Ticks are parasites closely related to spiders and live on a wide range of hosts including dogs, people and cats. They feed on blood and attach to hosts by mouthparts that anchor them onto the skin. Ticks are most commonly found in areas of grassland and woodland shared by deer and livestock and this is where pets and people are often exposed. Ticks however, are found all over the UK and small mammals such as hedgehogs can bring them into town environments where more urban living pets may also be exposed. In contrast to fleas, ticks that commonly live in this country do not infest houses but attach to people and pets that walk in tall grass, bracken and undergrowth. Ticks climb to the top of grass and other foliage and ‘quest’ with their legs outstretched waiting for animals to brush up against them. Ticks can cause can cause bite reactions with redness, swelling and irritation where they attach, and these can become infected with bacteria. They can also transmit a variety of tick-borne diseases to humans, cats and dogs including Lyme disease, babesiosis and tick-borne encephalitis. The increase in ticks and tick-borne diseases in people and pets is thought to be due partly to a milder, wetter climate allowing ticks to be active all year round as well as in their common spring and Autumn feeding times. Increased time spent doing outdoor pursuits is also bringing us into greater contact with ticks. We and our pets can still enjoy the great outdoors though by taking a few simple precautions.
- Most tick-borne pathogens take at least 24 hours to be transmitted after ticks have attached. Dogs and people who have been walking in pasture, tall grass or undergrowth should be checked for ticks at least every 24 hours and any found carefully removed with a tick removal device. Tick nymphs and larvae are just a few millimetres long and can easily be missed, especially in long haired dogs or cats that are reluctant to be examined!
- Squeezing, burning or applying paraffin to ticks will stress them, leading to increased likelihood of disease transmission. It should therefore be avoided as well as using blunt tweezers or fingers for removal.
- Once the tick has been removed don’t kill it by squashing it as this may help to spread pathogens. They can be flushed down the toilet or placed in spirit to kill them.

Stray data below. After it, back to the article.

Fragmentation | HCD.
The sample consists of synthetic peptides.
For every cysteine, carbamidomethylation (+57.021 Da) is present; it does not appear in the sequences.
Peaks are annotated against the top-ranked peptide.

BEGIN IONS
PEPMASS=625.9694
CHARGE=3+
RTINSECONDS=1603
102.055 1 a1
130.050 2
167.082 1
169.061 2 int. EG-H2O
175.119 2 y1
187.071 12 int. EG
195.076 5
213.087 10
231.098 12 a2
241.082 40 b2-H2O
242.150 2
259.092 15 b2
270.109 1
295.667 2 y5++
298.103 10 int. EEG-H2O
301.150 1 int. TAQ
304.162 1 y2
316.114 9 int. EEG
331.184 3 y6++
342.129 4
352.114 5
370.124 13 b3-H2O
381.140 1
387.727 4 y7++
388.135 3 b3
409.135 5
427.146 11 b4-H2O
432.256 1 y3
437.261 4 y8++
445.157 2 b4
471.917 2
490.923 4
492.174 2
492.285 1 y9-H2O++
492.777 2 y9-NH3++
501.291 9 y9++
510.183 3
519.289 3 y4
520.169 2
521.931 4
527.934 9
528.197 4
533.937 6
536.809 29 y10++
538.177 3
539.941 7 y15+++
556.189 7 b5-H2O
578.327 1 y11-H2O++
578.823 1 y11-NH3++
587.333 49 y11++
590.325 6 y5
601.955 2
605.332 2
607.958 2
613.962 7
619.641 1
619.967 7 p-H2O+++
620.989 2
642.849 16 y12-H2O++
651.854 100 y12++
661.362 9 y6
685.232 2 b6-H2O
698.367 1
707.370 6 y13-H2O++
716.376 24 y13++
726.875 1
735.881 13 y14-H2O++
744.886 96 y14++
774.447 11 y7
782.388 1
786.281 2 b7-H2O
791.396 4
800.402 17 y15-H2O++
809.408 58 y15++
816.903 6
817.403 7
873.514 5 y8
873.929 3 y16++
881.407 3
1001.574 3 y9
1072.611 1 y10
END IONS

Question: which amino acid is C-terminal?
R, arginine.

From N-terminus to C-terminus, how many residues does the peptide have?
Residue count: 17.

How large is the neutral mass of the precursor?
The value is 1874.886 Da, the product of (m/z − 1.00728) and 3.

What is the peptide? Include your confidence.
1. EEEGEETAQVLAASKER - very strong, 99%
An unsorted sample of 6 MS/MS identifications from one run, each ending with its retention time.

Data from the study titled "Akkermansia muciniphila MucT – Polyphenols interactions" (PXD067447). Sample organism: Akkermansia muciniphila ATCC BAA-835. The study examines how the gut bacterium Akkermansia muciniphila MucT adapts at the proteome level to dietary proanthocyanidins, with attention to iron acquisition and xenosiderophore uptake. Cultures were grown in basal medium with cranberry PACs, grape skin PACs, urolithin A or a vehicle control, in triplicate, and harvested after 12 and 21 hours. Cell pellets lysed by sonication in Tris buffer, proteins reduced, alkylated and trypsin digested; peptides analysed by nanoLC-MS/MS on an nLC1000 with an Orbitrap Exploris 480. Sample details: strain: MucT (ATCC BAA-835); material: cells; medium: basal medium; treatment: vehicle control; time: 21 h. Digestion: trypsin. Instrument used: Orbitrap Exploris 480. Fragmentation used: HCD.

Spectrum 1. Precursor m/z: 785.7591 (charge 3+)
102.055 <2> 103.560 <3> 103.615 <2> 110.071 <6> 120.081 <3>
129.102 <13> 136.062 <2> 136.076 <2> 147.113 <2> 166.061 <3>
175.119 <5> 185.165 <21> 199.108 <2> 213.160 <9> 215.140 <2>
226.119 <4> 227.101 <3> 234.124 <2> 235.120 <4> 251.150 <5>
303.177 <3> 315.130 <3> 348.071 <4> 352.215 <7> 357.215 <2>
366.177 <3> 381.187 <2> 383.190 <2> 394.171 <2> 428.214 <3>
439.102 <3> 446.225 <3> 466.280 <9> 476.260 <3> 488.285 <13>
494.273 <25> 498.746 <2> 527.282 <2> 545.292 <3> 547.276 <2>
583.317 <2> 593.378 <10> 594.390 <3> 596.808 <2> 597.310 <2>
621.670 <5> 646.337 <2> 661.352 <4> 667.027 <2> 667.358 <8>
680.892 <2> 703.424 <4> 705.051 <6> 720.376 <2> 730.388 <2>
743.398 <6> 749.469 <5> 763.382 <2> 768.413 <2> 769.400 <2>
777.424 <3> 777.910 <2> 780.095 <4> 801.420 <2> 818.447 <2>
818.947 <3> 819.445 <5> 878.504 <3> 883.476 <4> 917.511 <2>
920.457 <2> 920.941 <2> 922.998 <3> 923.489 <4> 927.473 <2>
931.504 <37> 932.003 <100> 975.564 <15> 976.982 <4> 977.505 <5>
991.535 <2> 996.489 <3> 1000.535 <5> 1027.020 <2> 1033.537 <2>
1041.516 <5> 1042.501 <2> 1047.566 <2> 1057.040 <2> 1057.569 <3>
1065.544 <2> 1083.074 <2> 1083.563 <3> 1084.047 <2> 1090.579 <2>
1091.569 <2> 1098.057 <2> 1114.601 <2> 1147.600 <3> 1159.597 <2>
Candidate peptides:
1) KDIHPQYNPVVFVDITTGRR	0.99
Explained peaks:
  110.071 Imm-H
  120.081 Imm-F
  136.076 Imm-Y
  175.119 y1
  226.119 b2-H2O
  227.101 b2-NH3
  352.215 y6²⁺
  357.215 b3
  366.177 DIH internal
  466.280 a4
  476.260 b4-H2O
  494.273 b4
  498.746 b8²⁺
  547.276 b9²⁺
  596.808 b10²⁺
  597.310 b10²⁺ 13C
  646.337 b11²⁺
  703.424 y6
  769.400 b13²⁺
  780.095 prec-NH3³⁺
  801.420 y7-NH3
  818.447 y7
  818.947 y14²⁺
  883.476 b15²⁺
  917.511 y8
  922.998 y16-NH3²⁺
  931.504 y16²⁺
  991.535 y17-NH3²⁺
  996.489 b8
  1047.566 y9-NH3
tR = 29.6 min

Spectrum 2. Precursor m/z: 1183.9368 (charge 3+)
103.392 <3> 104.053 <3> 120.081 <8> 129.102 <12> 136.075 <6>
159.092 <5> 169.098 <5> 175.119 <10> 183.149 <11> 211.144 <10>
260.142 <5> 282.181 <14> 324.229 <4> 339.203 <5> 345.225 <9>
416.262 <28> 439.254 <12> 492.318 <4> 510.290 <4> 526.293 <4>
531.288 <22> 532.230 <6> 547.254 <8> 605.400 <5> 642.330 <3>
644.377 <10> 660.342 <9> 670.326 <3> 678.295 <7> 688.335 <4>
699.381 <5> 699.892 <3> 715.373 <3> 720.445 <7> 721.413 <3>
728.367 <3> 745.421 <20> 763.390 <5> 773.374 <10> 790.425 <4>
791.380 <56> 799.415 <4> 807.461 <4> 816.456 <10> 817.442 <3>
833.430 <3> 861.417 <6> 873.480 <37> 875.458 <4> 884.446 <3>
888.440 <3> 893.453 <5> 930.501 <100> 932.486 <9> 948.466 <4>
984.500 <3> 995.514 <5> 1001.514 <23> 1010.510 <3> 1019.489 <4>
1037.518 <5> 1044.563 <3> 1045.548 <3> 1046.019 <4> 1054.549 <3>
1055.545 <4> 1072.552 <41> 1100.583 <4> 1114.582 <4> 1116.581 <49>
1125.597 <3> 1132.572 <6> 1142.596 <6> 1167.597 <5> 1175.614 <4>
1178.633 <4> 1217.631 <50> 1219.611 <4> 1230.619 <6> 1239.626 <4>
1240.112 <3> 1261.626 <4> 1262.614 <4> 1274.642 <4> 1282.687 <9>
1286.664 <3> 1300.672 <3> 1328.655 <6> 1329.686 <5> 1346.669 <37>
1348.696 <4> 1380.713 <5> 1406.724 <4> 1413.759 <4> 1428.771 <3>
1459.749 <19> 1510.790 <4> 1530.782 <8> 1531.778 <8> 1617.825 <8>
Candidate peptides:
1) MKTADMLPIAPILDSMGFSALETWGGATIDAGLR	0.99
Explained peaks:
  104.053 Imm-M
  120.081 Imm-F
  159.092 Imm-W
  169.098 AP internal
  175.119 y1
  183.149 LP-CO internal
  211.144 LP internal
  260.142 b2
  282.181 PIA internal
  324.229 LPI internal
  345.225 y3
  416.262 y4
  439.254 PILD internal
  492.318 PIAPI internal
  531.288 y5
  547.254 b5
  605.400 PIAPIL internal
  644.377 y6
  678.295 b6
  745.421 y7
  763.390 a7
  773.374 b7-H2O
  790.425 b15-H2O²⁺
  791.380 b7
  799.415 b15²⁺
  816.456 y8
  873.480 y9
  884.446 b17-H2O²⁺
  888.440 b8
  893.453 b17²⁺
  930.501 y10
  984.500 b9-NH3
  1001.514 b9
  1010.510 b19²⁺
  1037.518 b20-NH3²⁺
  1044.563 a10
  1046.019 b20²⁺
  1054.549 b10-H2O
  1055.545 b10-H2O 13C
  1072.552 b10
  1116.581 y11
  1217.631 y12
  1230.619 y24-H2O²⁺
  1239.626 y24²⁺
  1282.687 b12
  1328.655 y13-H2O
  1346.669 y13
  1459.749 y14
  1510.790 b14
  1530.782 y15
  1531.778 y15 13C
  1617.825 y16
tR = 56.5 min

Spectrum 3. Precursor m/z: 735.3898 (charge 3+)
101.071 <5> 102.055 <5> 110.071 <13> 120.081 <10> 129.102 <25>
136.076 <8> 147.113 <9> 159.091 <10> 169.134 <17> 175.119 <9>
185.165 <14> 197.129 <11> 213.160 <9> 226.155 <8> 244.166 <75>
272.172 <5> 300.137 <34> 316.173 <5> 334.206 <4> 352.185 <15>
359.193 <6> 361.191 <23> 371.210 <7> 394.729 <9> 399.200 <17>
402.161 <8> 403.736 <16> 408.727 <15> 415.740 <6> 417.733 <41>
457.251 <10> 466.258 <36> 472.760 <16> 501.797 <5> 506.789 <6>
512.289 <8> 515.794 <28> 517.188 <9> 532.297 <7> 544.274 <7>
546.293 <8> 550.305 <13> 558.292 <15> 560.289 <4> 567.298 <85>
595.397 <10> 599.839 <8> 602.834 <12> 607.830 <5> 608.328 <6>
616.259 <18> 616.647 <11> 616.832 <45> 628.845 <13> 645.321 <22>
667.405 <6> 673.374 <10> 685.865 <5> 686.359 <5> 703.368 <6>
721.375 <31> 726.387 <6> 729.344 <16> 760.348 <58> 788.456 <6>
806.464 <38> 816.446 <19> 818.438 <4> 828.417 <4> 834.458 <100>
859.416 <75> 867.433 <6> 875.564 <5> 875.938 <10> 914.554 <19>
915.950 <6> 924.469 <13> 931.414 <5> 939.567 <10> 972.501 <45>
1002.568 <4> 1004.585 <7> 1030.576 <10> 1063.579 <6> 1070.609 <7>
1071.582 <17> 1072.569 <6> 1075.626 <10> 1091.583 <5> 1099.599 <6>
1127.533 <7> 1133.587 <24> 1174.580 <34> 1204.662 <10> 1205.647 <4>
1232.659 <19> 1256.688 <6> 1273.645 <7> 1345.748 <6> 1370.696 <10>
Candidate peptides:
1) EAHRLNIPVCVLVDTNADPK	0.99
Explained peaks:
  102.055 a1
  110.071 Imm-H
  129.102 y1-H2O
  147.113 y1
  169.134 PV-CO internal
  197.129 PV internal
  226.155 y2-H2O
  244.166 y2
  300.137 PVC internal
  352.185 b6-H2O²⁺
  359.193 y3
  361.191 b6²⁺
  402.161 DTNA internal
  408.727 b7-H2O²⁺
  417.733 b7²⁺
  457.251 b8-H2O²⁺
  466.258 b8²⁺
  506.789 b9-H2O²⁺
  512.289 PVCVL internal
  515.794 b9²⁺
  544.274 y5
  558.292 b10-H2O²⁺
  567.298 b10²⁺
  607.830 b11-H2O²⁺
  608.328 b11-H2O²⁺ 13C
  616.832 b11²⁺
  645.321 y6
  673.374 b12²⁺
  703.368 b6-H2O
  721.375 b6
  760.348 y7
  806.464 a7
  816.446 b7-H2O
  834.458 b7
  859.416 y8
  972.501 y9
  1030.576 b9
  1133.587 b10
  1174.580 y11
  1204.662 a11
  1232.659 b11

- A product that rapidly kills ticks or repels them should be considered for dogs and cats whose lifestyle put them at increased risk of tick exposure. Most tick prevention products will also provide protection against fleas.
Tick prevention also needs to be considered when taking your pet abroad. When the Pet Travel Scheme (PETS) was first introduced, it included a requirement to treat pets for ticks before return to the UK. Although this requirement has now been dropped, there are still lots of ticks pets may come into contact with while abroad that could transmit diseases exotic to the UK and thrive in our homes. These ticks and tick-borne pathogens can be a threat to our pet’s health and if brought into the UK, could establish here.
Rhipicephalus sanguineus is a voracious tick that will feed on feed on almost anything that moves. It likes hot countries but thrives in centrally heated homes. If introduced on travelled pets, infestations can develop in a similar way to fleas, with ticks living in furniture, bedding and nooks and crannies. Rhipicephalus can transmit a wide range of pathogens that can affect pets including Ehrlichia canis, Anaplasma platys and Hepatazoon canis. it can also infect people it feeds on with bacteria called Rickettsia, capable of causing severe disease. This makes it vitally important to keep out of UK homes. Protecting pets from ticks while they are abroad is therefore important, both to keep them safe from disease, and prevent exotic pathogens and ticks entering and establishing in the UK. This means using tick preventative products before, during and after travel as well as regular checks for ticks.
For more information on flea and tick prevention, at home and abroad, talk to your vet or visit ESCCAP UK & Ireland www.esccapuk.org.uk for free parasite advice and information.